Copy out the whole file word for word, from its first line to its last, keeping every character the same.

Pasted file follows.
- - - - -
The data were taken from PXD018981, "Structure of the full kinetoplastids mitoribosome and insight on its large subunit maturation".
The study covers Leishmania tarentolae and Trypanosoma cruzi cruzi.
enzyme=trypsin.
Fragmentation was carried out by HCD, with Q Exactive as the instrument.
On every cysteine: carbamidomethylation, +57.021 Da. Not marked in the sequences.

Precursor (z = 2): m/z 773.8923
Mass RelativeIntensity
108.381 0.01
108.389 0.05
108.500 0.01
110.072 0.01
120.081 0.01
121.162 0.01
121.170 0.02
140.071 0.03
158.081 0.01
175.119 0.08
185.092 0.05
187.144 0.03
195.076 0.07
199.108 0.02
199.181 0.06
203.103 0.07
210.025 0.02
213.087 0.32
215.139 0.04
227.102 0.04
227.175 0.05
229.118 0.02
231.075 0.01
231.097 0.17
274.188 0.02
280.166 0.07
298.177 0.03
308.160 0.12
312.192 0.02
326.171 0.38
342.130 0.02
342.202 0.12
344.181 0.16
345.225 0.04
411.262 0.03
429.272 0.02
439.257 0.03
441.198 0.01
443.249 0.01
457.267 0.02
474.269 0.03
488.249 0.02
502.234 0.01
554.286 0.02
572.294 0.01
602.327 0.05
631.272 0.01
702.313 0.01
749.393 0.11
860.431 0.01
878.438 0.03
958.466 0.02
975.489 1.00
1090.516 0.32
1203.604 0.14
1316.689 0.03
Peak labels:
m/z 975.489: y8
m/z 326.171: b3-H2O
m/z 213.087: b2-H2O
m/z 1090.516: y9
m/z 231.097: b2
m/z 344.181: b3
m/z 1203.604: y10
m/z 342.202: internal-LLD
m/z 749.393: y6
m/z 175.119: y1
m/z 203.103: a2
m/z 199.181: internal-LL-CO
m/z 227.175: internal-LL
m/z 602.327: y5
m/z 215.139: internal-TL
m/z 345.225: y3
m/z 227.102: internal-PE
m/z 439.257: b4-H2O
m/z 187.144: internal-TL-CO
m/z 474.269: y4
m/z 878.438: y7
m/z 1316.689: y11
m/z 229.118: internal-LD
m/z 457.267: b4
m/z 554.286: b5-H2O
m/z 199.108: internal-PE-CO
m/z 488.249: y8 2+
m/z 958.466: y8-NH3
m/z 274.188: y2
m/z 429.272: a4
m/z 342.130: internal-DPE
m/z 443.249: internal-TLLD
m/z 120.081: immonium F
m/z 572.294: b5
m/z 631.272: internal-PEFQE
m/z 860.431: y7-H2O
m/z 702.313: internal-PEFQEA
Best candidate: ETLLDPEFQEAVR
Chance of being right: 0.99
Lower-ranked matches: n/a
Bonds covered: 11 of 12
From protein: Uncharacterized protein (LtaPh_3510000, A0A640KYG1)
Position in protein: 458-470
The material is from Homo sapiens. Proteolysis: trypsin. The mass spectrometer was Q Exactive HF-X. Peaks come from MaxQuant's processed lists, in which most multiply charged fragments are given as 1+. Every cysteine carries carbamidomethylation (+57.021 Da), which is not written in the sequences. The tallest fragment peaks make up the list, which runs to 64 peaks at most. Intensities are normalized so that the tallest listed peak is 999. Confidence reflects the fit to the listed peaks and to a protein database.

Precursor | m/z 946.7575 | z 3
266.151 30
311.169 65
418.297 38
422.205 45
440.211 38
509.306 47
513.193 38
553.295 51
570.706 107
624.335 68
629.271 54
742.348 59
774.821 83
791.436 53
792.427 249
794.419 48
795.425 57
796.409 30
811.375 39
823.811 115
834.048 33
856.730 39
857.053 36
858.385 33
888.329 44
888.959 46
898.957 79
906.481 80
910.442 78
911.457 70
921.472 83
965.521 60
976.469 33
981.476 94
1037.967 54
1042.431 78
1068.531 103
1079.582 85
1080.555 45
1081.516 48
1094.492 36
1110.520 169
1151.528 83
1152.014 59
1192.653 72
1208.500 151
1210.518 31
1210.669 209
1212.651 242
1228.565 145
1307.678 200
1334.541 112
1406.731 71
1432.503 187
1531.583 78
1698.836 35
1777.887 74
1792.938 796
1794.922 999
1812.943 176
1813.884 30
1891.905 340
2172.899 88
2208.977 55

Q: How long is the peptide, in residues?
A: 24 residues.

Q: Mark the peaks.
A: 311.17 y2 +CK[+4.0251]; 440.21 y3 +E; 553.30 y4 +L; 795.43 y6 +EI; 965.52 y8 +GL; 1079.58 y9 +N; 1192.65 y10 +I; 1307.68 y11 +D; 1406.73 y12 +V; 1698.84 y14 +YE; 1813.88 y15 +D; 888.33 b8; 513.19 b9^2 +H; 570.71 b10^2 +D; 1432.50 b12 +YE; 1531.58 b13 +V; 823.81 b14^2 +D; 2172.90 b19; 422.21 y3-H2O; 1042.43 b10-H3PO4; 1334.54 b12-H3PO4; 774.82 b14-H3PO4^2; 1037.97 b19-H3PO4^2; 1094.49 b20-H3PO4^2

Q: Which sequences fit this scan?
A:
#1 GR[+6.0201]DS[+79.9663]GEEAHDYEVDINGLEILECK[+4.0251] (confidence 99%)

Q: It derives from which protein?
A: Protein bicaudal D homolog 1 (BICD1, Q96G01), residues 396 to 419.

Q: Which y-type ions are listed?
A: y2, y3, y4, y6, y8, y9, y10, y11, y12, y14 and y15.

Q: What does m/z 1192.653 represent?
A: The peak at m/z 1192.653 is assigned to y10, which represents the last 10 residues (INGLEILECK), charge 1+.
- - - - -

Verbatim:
The data were taken from PXD018981, "Structure of the full kinetoplastids mitoribosome and insight on its large subunit maturation".
The study covers Leishmania tarentolae and Trypanosoma cruzi cruzi.
enzyme=trypsin.
Fragmentation was carried out by HCD, with Q Exactive as the instrument.
On every cysteine: carbamidomethylation, +57.021 Da. Not marked in the sequences.

Precursor (z = 2): m/z 773.8923
Mass RelativeIntensity
108.381 0.01
108.389 0.05
108.500 0.01
110.072 0.01
120.081 0.01
121.162 0.01
121.170 0.02
140.071 0.03
158.081 0.01
175.119 0.08
185.092 0.05
187.144 0.03
195.076 0.07
199.108 0.02
199.181 0.06
203.103 0.07
210.025 0.02
213.087 0.32
215.139 0.04
227.102 0.04
227.175 0.05
229.118 0.02
231.075 0.01
231.097 0.17
274.188 0.02
280.166 0.07
298.177 0.03
308.160 0.12
312.192 0.02
326.171 0.38
342.130 0.02
342.202 0.12
344.181 0.16
345.225 0.04
411.262 0.03
429.272 0.02
439.257 0.03
441.198 0.01
443.249 0.01
457.267 0.02
474.269 0.03
488.249 0.02
502.234 0.01
554.286 0.02
572.294 0.01
602.327 0.05
631.272 0.01
702.313 0.01
749.393 0.11
860.431 0.01
878.438 0.03
958.466 0.02
975.489 1.00
1090.516 0.32
1203.604 0.14
1316.689 0.03
Peak labels:
m/z 975.489: y8
m/z 326.171: b3-H2O
m/z 213.087: b2-H2O
m/z 1090.516: y9
m/z 231.097: b2
m/z 344.181: b3
m/z 1203.604: y10
m/z 342.202: internal-LLD
m/z 749.393: y6
m/z 175.119: y1
m/z 203.103: a2
m/z 199.181: internal-LL-CO
m/z 227.175: internal-LL
m/z 602.327: y5
m/z 215.139: internal-TL
m/z 345.225: y3
m/z 227.102: internal-PE
m/z 439.257: b4-H2O
m/z 187.144: internal-TL-CO
m/z 474.269: y4
m/z 878.438: y7
m/z 1316.689: y11
m/z 229.118: internal-LD
m/z 457.267: b4
m/z 554.286: b5-H2O
m/z 199.108: internal-PE-CO
m/z 488.249: y8 2+
m/z 958.466: y8-NH3
m/z 274.188: y2
m/z 429.272: a4
m/z 342.130: internal-DPE
m/z 443.249: internal-TLLD
m/z 120.081: immonium F
m/z 572.294: b5
m/z 631.272: internal-PEFQE
m/z 860.431: y7-H2O
m/z 702.313: internal-PEFQEA
Best candidate: ETLLDPEFQEAVR
Chance of being right: 0.99
Lower-ranked matches: n/a
Bonds covered: 11 of 12
From protein: Uncharacterized protein (LtaPh_3510000, A0A640KYG1)
Position in protein: 458-470
The material is from Homo sapiens. Proteolysis: trypsin. The mass spectrometer was Q Exactive HF-X. Peaks come from MaxQuant's processed lists, in which most multiply charged fragments are given as 1+. Every cysteine carries carbamidomethylation (+57.021 Da), which is not written in the sequences. The tallest fragment peaks make up the list, which runs to 64 peaks at most. Intensities are normalized so that the tallest listed peak is 999. Confidence reflects the fit to the listed peaks and to a protein database.

Precursor | m/z 946.7575 | z 3
266.151 30
311.169 65
418.297 38
422.205 45
440.211 38
509.306 47
513.193 38
553.295 51
570.706 107
624.335 68
629.271 54
742.348 59
774.821 83
791.436 53
792.427 249
794.419 48
795.425 57
796.409 30
811.375 39
823.811 115
834.048 33
856.730 39
857.053 36
858.385 33
888.329 44
888.959 46
898.957 79
906.481 80
910.442 78
911.457 70
921.472 83
965.521 60
976.469 33
981.476 94
1037.967 54
1042.431 78
1068.531 103
1079.582 85
1080.555 45
1081.516 48
1094.492 36
1110.520 169
1151.528 83
1152.014 59
1192.653 72
1208.500 151
1210.518 31
1210.669 209
1212.651 242
1228.565 145
1307.678 200
1334.541 112
1406.731 71
1432.503 187
1531.583 78
1698.836 35
1777.887 74
1792.938 796
1794.922 999
1812.943 176
1813.884 30
1891.905 340
2172.899 88
2208.977 55

Q: How long is the peptide, in residues?
A: 24 residues.

Q: Mark the peaks.
A: 311.17 y2 +CK[+4.0251]; 440.21 y3 +E; 553.30 y4 +L; 795.43 y6 +EI; 965.52 y8 +GL; 1079.58 y9 +N; 1192.65 y10 +I; 1307.68 y11 +D; 1406.73 y12 +V; 1698.84 y14 +YE; 1813.88 y15 +D; 888.33 b8; 513.19 b9^2 +H; 570.71 b10^2 +D; 1432.50 b12 +YE; 1531.58 b13 +V; 823.81 b14^2 +D; 2172.90 b19; 422.21 y3-H2O; 1042.43 b10-H3PO4; 1334.54 b12-H3PO4; 774.82 b14-H3PO4^2; 1037.97 b19-H3PO4^2; 1094.49 b20-H3PO4^2

Q: Which sequences fit this scan?
A:
#1 GR[+6.0201]DS[+79.9663]GEEAHDYEVDINGLEILECK[+4.0251] (confidence 99%)

Q: It derives from which protein?
A: Protein bicaudal D homolog 1 (BICD1, Q96G01), residues 396 to 419.

Q: Which y-type ions are listed?
A: y2, y3, y4, y6, y8, y9, y10, y11, y12, y14 and y15.

Q: What does m/z 1192.653 represent?
A: The peak at m/z 1192.653 is assigned to y10, which represents the last 10 residues (INGLEILECK), charge 1+.